- Relatedly, the energy and attention of ML is elsewhere, so if they do achieve a surprising AGI-relevant breakthrough and accidentally leak bits about it publicly, I put less probability on safety-unconscious ML researchers rushing to incorporate it.
I’m giving this example not to say “everyone should go do agent-foundations-y work exclusively now!”. I think it’s a neglected set of research directions that deserves far more effort, but I’m far too pessimistic about it to want humanity to put all its eggs in that basket.
Rather, my hope is that this example clarifies that I’m not saying “doing alignment research is bad” or even “all alignment research that poses a risk of advancing capabilities is bad”.
The genre of plans that I'd recommend to groups currently pushing the capabilities frontier is: aim for a pivotal act that's selected for being (to the best of your knowledge) the easiest-to-align action that suffices to end the acute risk period. Per Eliezer on Arbital, the "easiest-to-align" condition probably means that you want the act that requires minimal cognitive abilities, out of the set of acts that suffice to prevent the world from being destroyed:
In the context of AI alignment, the "Principle of Minimality" or "Principle of Least Everything" says that when we are building the first sufficiently advanced Artificial Intelligence, we are operating in an extremely dangerous context in which building a marginally more powerful AI is marginally more dangerous. The first AGI ever built should therefore execute the least dangerous plan for preventing immediately following AGIs from destroying the world six months later. Furthermore, the least dangerous plan is not the plan that seems to contain the fewest material actions that seem risky in a conventional sense, but rather the plan that requires the least dangerous cognition from the AGI executing it. Similarly, inside the AGI itself, if a class of thought seems dangerous but necessary to execute sometimes, we want to execute the fewest possible instances of that class of thought.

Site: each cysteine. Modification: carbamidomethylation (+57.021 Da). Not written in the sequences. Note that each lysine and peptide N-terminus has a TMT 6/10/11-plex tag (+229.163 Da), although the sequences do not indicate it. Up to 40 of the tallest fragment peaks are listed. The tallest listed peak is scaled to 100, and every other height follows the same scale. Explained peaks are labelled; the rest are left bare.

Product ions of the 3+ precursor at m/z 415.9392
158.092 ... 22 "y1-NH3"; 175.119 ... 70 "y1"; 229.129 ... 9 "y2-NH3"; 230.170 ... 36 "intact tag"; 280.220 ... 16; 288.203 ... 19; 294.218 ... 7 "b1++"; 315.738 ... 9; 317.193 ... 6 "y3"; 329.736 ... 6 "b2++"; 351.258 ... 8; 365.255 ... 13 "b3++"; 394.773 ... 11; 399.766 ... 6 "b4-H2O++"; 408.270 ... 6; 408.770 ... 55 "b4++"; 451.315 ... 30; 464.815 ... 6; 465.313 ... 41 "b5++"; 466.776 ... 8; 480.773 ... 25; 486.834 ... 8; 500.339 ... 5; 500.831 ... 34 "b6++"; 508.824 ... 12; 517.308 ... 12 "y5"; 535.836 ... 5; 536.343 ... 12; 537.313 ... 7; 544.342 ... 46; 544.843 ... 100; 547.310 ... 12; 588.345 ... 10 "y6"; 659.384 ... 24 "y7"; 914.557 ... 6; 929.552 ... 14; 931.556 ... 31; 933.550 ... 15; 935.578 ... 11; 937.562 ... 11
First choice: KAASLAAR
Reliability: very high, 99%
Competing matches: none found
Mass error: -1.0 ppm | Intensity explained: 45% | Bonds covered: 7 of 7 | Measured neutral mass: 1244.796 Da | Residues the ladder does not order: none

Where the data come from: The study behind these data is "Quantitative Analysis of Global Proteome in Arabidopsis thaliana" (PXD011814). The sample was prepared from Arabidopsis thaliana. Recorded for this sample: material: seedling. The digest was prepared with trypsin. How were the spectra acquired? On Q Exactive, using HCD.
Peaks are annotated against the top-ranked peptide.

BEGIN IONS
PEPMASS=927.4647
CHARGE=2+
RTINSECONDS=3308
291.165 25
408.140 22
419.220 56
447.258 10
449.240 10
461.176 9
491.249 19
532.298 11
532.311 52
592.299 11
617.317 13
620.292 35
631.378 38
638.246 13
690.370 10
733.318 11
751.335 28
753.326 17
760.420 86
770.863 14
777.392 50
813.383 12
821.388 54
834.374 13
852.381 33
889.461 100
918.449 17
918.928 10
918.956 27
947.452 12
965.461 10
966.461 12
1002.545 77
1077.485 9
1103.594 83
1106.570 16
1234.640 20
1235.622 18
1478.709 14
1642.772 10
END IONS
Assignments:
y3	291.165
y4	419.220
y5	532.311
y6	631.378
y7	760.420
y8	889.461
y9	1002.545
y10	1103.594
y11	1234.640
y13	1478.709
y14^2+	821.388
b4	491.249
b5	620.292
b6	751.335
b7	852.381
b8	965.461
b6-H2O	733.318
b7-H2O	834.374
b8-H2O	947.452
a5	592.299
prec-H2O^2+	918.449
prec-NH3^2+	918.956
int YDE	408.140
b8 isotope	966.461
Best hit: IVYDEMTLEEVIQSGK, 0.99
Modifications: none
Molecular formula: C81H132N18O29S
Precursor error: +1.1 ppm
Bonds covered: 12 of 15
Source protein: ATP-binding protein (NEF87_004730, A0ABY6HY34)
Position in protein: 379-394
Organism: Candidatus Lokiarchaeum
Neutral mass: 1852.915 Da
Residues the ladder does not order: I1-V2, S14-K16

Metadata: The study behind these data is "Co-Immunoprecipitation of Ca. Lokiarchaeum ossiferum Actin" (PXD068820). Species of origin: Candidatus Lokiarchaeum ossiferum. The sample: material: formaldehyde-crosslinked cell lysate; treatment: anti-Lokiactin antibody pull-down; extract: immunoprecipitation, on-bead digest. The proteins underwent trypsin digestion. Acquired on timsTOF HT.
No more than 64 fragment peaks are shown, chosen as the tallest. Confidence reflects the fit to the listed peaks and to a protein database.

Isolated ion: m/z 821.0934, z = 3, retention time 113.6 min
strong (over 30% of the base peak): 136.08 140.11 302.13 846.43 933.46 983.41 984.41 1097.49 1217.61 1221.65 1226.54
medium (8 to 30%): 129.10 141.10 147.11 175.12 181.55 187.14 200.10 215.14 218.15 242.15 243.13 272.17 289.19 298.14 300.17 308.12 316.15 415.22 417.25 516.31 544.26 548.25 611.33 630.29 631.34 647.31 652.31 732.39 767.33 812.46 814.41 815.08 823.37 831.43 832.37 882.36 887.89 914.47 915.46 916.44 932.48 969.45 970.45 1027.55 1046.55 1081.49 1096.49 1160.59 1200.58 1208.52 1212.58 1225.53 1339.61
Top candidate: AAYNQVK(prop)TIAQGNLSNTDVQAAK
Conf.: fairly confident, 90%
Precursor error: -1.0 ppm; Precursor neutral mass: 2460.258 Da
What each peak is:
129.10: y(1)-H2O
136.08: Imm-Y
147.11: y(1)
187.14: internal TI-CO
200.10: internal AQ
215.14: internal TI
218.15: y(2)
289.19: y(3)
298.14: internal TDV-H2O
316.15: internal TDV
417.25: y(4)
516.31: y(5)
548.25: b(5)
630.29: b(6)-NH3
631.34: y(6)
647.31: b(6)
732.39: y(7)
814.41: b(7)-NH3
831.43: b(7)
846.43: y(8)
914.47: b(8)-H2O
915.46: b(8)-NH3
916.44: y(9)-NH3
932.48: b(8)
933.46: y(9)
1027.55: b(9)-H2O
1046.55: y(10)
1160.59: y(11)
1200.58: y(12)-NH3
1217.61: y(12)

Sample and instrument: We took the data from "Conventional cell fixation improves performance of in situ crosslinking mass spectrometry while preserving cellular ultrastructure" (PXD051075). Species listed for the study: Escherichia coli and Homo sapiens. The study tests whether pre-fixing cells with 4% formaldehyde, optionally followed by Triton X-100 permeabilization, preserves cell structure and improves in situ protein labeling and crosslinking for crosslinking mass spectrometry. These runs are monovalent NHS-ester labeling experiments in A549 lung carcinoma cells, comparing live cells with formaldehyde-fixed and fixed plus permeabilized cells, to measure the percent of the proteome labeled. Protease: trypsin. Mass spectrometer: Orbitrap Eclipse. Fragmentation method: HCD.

E.g., if we think it's a dangerous kind of event for the AGI to ask "How can I achieve this end using strategies from across every possible domain?" then we might want a design where most routine operations only search for strategies within a particular domain, and events where the AI searches across all known domains are rarer and visible to the programmers. Processing a goal that can recruit subgoals across every domain would be a dangerous event, albeit a necessary one, and therefore we want to do less of it within the AI (and require positive permission for all such cases and then require operators to validate the results before proceeding).
Ideas that inherit from this principle include the general notion of Task-directed AGI, taskishness, and mild optimization.
Having a plan for alignment, deployment, etc. of AGI is (on my model) crucial for orgs that are trying to build AGI.
MIRI itself isn't pushing the AI capabilities frontier, but we are trying to do whatever seems likeliest to make the long-term future go well, and our guess is that the best way to do this is "make progress on figuring out AI alignment". So I can separately answer the question "what's MIRI's organizational plan for solving alignment?"
My answer to that question is: we don't currently have one. Nate and Eliezer are currently doing a lot of sharing of their models, while keeping an eye out for hopeful-seeming ideas.
None of the research directions we're aware of currently meet our "significant amount of hope" bar, but several things meet the "tiny scrap of hope" bar, so we're continuing to keep an eye out and support others' work, while not going all-in on any one approach.